What does it take to go from a Marriott to a Ritz?  Of course the answer is customer service - but it goes even deeper than that. I think the first thing that must happen if you are going to “become a Ritz” is that you need to have the vision of what that is and the conviction and determination to make it happen. It all starts from the top. The owner must provide the vision and direction for the practice.

During that same trip, I consulted with what I would consider a Marriott quality veterinary hospital that wished to become a Ritz Carlton in the veterinary world. The hospital already had a very nice, modern building, good team members and an owner who sincerely wished his practice to be the Ritz but they needed some help making that transition.

The first thing we did was develop phase training programs for every team member in the hospital and re-train each employee. Team training and consistency of experience are paramount in achieving the Ritz experience. Team members must know what they are supposed to do and clients must receive a consistent experience.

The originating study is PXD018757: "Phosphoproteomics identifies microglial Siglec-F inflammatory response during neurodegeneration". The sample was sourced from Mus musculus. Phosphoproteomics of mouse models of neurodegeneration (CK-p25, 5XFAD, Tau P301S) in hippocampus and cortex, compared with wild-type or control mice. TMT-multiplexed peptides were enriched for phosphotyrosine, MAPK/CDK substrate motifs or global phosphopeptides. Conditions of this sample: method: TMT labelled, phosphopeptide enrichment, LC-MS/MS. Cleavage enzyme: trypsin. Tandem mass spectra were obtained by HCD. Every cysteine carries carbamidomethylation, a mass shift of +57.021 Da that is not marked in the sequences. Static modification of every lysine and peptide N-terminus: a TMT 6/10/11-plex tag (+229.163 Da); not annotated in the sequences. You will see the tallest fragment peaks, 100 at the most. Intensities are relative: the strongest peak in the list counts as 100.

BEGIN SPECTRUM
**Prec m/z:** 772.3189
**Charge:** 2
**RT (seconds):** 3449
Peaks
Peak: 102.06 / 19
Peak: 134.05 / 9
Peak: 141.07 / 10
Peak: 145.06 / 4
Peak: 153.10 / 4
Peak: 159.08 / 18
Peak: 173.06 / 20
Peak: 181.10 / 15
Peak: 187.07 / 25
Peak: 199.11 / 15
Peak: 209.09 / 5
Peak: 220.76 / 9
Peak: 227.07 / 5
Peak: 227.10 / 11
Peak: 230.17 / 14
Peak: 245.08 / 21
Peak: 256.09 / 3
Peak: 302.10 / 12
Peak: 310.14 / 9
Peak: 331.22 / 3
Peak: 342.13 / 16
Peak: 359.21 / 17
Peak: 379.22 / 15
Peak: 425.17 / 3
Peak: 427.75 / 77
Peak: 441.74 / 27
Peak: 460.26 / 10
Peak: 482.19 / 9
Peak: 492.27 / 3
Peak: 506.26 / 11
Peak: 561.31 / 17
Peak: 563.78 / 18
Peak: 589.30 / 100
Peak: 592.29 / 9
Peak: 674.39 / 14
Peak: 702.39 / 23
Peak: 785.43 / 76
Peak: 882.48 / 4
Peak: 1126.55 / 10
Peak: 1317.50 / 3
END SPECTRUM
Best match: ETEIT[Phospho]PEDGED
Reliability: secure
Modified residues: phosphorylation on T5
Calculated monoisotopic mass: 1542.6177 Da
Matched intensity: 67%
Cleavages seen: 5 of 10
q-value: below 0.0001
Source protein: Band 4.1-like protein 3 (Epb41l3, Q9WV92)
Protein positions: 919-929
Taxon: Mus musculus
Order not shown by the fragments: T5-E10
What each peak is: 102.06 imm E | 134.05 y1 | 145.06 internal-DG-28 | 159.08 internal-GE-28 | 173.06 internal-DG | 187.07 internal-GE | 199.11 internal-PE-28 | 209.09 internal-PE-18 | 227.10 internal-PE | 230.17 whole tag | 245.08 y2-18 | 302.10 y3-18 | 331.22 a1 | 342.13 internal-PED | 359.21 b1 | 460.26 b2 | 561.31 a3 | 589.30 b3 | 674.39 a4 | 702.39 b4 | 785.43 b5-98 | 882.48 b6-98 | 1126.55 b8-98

We also implemented what I call the creed card. Ask any employee in a Ritz Carlton to “show me your card” and they will pull a card out of their pocket that states the core values of the Ritz Carlton and what is expected of them as an employee of the hotel. We took that concept from the Ritz Carlton and modified it to the veterinary profession. Our creed card starts with our creed or mission statement. An example of this might be:

“The practice is a place where genuine care, comfort and quality veterinary medicine for our patients and clients is our highest mission.